After determining trouble spots and treating accordingly, if the patient is still suffering from the same symptoms, the chemical balance in the person’s body becomes the focus. Here, again, organ reflex points are evaluated. This is where a background in chemistry comes in – what chemicals, toxins, or other factors are inhibiting the proper functioning of the body?

Essentially, if there is a repeated pattern where the chiropractic adjustment is not holding, I would begin looking at the organs and rebuild in an effort to stabilize the muscle and thus the structure of the body. If the pattern continues, nutrient repair in the body to stabilize its chemistry will be key in helping repair structure.

A ‘traditional’ chiropractor moves bones to free up the nerves – there’s an evaluation and a treatment. Applied Kinesiology goes further, involving muscle testing, evaluation of the integrity of the musco-skeletal system, working to get the receptors and tissues of the body working and functioning properly, and helping each bone, muscle, and ligament function properly. The tone, contraction, and integrity of the muscles and ligaments play a key role in how well the body holds adjustments.

The whole body’s functioning depends on many factors that may be external or internal, though the two are always interconnected.

Applied Kinesiology in a nutshell

Licensed naturopathic doctor and an American College of Nutrition-certified specialist Cathy Wong, ND, CNS, explains Applied Kinesiology in a nutshell: Applied Kinesiology is an alternative medicine diagnostic tool and treatment developed by chiropractor George Goodheart, Jr. forty years ago. It is a strength resistance test based on the link between muscles, glands, and organs. Muscle strength is tested and the strength of the muscle is believed to be related to the health of the organ or area of the body being tested. It is based on the philosophies of other holistic therapies, including osteopathy, chiropractic, meridian therapy, and physical manipulation.

Local Applied Kinesiology Chiropractors

Lindsley Chiropractic and Wellness
2004 Highland Avenue, # O, Eau Claire – 715.832.8414

Sommerfeld’s Chiropractic Health Care
6 W Saint Patrick St, Rice Lake, WI – 715.234.4222

Understanding and Conquering Clutter

by Diana DiCristina, Wind Water Harmony

Two of the fundamental principles of feng shui:
~ Everything is energy,
~ Your space reflects your life.

What does your space say about you and your life?

In your mind’s eye, enter your home through your architectural-intended front door. What do you see as if seeing your space for the first time? Go through each room, especially the bedroom and don’t forget the garage. Look under the beds, in the drawers, closets, storage areas and cupboards. Take notice of all that you see. How you feel is a reflection of the energy in your space.

When you have cleared the clutter, you will experience a calm and centered feeling, improved relationships, more money, clarity, more time and space, enhanced creativity, and living your life in harmony with the Universe.

Clutter is anything that keeps you from doing what you want to do. There are four categories of clutter: things you no longer use or love, things not organized or tidy, too many things in a small space, and anything unfinished.

Examples of clutter are mail, laundry, coats and shoes at the entry, hobbies, newspapers and magazines, recycling, collections, gifts, photos, unfinished remodeling projects, e-mail, junk drawers, clothes closet, hard drive on your computer, things on shelves, things under the sink, things in bathroom cabinets, plants, dishes, craft items, etc. You get the idea.

Why is clutter a problem? “What do I do with all my things?” you ask. Let me help you better understand clutter. No judgment allowed. If you have judgment about clutter, it will be much harder sorting through and realizing its hold on you. If your clutter controls you, you do not have freedom to make clear choices. People “shut down” where there is clutter. It totally slows you down and wastes time.

Do you think of your stuff as things you love or are they a “ball and chain”? Ask yourself, Do I love it?” If you don’t love it, someone else will. If you have something that is annoying you, be the river rather than the dam. Move it on. Someone else will be thrilled with the treasure. It is okay to have empty space. Have only the things that you love!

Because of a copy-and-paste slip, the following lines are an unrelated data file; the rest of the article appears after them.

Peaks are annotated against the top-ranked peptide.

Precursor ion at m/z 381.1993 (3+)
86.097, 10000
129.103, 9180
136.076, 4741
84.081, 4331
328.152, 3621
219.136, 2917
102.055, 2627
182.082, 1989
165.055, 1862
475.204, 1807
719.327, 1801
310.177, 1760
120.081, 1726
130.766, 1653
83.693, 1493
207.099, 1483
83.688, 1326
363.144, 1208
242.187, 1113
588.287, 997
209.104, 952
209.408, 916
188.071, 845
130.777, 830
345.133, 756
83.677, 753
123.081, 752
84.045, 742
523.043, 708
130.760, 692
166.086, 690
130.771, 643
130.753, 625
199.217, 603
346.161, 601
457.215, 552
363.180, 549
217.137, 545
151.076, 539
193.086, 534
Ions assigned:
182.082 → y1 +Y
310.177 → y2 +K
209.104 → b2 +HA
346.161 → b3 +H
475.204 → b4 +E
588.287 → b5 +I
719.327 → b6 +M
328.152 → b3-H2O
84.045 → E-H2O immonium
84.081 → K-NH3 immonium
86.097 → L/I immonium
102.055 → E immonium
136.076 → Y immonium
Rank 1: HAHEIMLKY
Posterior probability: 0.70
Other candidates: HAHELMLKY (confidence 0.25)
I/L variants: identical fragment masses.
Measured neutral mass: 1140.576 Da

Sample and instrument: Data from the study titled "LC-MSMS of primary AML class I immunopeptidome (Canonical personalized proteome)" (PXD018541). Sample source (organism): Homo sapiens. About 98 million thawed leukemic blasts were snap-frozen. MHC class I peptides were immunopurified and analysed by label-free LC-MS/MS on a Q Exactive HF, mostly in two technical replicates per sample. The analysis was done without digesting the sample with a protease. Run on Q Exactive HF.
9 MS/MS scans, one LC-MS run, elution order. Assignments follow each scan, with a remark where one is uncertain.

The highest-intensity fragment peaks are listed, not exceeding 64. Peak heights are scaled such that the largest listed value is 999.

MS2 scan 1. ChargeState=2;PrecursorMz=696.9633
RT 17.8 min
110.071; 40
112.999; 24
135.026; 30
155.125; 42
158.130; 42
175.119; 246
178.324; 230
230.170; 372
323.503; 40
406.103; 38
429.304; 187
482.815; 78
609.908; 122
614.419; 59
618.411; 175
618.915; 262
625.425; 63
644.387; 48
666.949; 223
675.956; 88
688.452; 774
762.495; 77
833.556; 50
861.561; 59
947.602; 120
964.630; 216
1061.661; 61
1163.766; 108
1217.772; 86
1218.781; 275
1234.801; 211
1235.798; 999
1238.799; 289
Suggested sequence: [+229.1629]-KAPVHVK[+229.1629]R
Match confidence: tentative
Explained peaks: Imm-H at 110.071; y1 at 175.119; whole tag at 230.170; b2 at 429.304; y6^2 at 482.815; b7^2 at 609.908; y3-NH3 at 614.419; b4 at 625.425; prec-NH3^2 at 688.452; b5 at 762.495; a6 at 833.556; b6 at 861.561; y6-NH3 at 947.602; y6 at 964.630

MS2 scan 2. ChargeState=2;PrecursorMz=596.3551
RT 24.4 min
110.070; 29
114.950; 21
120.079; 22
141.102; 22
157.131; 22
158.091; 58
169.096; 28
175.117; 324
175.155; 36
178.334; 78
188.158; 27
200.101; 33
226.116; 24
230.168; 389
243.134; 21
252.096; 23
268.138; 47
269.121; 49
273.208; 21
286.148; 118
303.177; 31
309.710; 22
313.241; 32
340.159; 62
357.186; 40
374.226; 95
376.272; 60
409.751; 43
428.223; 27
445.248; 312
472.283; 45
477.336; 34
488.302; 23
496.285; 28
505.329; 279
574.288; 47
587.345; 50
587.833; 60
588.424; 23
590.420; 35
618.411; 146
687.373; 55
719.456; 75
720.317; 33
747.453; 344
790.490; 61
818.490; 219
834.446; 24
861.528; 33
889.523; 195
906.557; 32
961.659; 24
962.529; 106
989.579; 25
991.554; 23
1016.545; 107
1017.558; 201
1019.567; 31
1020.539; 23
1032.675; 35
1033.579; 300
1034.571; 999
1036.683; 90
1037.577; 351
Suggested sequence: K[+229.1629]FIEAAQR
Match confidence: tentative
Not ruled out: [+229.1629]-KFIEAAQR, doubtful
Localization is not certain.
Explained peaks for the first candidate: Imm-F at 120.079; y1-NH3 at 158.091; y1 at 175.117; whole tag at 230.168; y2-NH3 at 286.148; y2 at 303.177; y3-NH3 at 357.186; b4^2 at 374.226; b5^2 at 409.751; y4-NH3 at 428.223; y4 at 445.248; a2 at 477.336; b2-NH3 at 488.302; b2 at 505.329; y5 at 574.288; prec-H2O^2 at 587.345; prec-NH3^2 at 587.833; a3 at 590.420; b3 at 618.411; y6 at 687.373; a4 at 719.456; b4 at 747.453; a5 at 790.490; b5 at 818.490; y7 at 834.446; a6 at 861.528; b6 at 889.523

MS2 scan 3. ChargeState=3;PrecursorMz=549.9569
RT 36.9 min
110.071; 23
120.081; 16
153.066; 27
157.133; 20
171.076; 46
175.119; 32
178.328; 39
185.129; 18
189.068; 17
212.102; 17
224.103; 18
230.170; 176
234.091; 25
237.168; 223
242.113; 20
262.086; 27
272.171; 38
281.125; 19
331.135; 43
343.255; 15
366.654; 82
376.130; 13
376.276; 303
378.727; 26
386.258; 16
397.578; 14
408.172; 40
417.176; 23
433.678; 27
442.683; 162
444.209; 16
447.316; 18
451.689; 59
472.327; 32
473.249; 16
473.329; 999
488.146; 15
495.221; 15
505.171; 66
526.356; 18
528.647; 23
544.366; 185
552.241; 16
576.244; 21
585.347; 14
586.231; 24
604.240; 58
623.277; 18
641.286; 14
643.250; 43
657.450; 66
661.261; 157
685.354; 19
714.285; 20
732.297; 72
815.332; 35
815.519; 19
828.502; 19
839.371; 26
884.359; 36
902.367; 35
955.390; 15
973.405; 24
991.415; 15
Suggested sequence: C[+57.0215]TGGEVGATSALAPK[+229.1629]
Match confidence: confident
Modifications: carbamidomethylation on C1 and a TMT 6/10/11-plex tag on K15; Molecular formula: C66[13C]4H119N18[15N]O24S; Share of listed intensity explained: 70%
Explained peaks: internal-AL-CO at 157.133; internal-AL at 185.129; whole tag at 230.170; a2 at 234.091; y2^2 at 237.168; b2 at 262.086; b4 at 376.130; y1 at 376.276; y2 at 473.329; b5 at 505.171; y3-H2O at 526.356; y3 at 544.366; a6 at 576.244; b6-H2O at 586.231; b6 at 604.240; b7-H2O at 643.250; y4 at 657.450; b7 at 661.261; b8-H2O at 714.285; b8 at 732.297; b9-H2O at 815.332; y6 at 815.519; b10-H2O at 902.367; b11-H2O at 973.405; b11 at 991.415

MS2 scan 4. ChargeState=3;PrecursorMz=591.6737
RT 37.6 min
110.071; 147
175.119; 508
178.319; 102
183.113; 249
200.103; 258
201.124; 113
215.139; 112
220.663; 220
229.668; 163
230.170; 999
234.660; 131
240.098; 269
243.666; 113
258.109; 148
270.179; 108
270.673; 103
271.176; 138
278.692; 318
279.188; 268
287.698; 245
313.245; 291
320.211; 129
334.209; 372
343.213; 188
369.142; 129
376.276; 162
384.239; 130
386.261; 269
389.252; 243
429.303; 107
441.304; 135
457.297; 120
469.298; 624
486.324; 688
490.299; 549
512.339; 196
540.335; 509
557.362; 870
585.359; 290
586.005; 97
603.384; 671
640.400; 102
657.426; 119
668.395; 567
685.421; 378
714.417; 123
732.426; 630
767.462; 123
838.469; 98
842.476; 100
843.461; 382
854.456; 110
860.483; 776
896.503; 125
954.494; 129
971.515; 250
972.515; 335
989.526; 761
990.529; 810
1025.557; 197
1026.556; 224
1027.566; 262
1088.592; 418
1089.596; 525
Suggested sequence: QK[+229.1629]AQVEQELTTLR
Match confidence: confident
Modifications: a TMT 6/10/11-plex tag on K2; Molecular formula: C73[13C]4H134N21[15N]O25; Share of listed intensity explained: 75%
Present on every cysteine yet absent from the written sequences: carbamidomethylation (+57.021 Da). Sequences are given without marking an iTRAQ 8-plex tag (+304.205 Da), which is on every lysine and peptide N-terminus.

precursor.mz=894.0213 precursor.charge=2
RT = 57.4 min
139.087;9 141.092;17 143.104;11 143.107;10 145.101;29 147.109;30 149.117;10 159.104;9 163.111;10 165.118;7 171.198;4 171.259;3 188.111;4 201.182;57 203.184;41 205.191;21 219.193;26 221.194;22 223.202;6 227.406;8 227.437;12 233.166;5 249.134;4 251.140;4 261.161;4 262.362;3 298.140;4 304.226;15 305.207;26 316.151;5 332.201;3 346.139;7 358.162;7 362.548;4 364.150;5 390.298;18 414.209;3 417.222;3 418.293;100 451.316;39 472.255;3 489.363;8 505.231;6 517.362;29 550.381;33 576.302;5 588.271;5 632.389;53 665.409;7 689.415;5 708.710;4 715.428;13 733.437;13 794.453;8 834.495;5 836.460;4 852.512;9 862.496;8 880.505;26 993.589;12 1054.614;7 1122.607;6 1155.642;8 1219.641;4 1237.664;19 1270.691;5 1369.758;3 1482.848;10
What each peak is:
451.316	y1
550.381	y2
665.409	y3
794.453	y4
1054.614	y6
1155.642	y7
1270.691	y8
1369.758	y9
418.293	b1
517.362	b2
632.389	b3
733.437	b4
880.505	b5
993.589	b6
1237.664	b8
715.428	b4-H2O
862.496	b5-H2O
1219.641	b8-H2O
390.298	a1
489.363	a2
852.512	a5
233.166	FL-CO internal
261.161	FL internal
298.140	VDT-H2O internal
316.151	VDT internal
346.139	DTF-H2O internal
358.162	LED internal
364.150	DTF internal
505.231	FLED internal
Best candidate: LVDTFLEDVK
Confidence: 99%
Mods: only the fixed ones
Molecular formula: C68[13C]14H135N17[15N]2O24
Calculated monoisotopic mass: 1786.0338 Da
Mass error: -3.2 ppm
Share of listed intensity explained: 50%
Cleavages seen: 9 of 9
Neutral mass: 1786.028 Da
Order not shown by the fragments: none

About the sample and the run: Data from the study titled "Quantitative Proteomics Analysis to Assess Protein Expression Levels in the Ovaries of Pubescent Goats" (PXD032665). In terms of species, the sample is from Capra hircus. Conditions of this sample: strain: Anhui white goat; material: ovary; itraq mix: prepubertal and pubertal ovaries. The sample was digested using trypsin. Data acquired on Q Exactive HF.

Identify your clutter. Ask, “Does this thing lift my energy and make me feel good? Do I love it? Does it inspire me? Is it special or just nice?” Maybe you really do love it but it brings back sad memories. Is it useful or helpful? Do I use it? Will I need to use it again?

Examine the blockages of letting go of clutter. There are only two factors we are dealing with: love and fear. Approach your clutter with love in your heart. Don’t be afraid. Believe in yourself as you sort through your things. It is safe to let go. Trust. If you find yourself keeping something “just in case,” be aware that you are keeping that thing out of fear. Letting go of your clutter is not only about looking at your stuff but also allowing yourself to look into your heart releasing the fear and trusting that the Universe will provide what you need when you need it.

There can be emotional attachments to clutter. Sentimental clutter is about who gave us the thing, not the thing. When someone dies and you have his or her belongings, go through the process of grieving before you deal with their personal affects. Things have no eternal value. You know how much you loved someone. You don’t need a thing to have that love. Cherish the memories not the thing.

When dealing with clutter, remember you do not need to have excess. You do not have to fear being with nothing. Strive to find balance. Balance in your space provides balance in your life, creating harmony.

Tune in to how something makes you feel when you see it or think about it. If it makes you feel good, find the perfect place for it. If it makes you feel bad, it’s clutter. Regardless of how much you spent on something, if it does not make you feel good, let it go.

To support your energetic intentions, wear something orange. It takes a great deal of will power to clear your clutter. Start small, perhaps with a shelf or a drawer. Remember that you must finish what you start. Otherwise, the clutter will become worse. Experience the change. Cut the energetic ties to the clutter. With a loving heart, thank the objects as you let them go.

Letting go of your clutter and conquering it is not about getting rid of “stuff” as much as it is about understanding the energetic implications. Remember, everything is energy and your space reflects your life.

Diana DiCristina of Wind Water Harmony is a successful entrepreneur specializing in spirituality, feng shui and color. She blends a kaleidoscope of professional practices and methods to help people enhance their lives by working with their environment. More information at